There are probes that measure the resistance of DI water, btw, DI water in itself is corrosive, it corrodes stainless steel for instance, I know that for a fact! I used to work on ion implanters and ten years ago the high voltage end (200,000 volts and up) had to be cooled so you needed a highly insulating fluid, which in the day was liquid freon, VERY high resistance. That ended when it was discoverd the stuff was eating away at the ozone layer so we had to come up with a substitute, and what we used was DI water (using ID of course🙂
    It insulates well enough that you can have polyflow tubing go across a half million volt barrier and not arc and then provide the cooling needed for the electonics. The big caviat was this: it ate all the SS hardware it came into contact with, so we had to change all the hardware to some kind of plastic, preferably teflon. You can't imagine how many of those little fittings I changed on a bunch of ion implanters till they started coming out of the factory already modified.
    Anyway, back to the drawing board and see what is acidic or alky.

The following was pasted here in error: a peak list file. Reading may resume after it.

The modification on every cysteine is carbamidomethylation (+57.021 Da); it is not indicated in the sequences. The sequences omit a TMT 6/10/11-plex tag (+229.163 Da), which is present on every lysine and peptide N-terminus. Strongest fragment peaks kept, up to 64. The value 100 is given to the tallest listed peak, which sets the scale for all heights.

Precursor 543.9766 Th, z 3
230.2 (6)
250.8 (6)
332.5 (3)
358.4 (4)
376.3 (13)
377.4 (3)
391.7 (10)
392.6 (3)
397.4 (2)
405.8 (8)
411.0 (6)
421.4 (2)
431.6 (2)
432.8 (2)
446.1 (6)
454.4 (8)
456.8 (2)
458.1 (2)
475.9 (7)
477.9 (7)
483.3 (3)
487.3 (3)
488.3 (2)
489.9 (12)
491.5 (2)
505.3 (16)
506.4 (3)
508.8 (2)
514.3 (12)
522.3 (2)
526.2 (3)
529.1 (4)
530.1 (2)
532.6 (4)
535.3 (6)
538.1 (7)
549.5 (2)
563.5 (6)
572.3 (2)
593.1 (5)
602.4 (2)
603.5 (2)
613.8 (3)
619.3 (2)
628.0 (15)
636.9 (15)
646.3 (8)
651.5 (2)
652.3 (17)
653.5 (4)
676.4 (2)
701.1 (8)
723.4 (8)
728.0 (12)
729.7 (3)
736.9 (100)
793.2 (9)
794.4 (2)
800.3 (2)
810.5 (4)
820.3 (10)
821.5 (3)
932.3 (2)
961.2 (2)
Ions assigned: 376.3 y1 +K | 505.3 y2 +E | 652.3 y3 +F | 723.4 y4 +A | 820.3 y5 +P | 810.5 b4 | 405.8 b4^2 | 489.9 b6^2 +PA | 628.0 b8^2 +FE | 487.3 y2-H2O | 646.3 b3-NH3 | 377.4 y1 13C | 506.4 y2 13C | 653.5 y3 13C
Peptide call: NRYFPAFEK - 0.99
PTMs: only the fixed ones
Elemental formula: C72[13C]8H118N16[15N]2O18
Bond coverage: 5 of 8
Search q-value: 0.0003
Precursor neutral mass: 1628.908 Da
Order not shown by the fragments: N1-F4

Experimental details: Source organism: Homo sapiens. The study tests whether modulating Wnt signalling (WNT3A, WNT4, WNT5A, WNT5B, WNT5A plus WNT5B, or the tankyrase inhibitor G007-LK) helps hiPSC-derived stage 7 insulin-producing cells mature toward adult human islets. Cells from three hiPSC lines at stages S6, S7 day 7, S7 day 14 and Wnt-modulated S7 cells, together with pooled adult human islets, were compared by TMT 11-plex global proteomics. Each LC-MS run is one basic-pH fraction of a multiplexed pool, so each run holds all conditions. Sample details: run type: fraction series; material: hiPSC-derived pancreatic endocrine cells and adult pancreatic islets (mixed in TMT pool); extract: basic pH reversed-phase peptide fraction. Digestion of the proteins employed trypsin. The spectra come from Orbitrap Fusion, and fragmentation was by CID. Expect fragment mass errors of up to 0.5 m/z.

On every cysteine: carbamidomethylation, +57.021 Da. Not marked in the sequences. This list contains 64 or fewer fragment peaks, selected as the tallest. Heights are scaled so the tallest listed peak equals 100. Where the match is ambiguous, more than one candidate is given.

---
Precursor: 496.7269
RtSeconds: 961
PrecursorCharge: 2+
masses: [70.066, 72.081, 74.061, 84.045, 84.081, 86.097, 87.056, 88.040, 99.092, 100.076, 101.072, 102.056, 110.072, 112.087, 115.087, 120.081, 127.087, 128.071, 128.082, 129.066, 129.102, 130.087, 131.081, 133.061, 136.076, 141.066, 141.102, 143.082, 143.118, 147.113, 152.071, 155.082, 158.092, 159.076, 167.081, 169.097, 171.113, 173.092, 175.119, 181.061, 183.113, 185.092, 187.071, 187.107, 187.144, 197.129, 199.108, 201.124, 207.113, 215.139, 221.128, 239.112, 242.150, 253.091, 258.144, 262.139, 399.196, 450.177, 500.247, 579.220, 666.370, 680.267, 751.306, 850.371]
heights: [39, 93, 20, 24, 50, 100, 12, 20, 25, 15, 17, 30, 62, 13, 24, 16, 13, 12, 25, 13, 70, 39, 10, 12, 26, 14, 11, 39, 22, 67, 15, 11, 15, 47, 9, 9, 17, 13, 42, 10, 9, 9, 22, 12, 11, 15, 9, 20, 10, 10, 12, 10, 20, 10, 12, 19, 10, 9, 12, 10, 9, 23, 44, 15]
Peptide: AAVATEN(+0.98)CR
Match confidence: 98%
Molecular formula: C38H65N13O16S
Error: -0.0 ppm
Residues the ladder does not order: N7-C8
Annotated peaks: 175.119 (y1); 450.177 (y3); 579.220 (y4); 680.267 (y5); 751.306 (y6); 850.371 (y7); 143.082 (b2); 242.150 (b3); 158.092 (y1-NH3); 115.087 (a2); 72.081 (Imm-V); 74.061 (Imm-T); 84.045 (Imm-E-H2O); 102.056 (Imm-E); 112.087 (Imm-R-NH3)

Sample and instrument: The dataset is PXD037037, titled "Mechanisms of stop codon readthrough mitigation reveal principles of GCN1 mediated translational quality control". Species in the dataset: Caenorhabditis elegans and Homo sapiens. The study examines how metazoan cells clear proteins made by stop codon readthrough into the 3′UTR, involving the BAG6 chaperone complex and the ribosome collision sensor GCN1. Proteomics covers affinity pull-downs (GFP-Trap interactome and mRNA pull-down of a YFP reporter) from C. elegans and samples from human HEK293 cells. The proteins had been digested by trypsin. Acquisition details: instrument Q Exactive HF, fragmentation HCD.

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    23 May '08 09:241 edit
    Originally posted by FabianFnas
    The purest water possible is still a mix of CO2 (surprise?) and CO- and O+. There is always a small fraction of ions. These come from spontanous braking of bonds in the CO2 molecule. They reattach rather quickly, but there will still be a fraction of ions. These ions conduct electricity.
    Oh, sorry sorry sorry! (Stupid me!) 😳
    Change all CO2 to H2O and then everything make sense.
    This is what I should have written:

    The purest water possible is still a mix of H2O (surprise?) and OH- and O+. There is always a small fraction of ions. These come from spontanous braking of bonds in the H2O molecule. They reattach rather quickly, but there will still be a fraction of ions. These ions conduct electricity.

    Again Sorry...
  10. Subscribersonhouse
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    23 May '08 09:33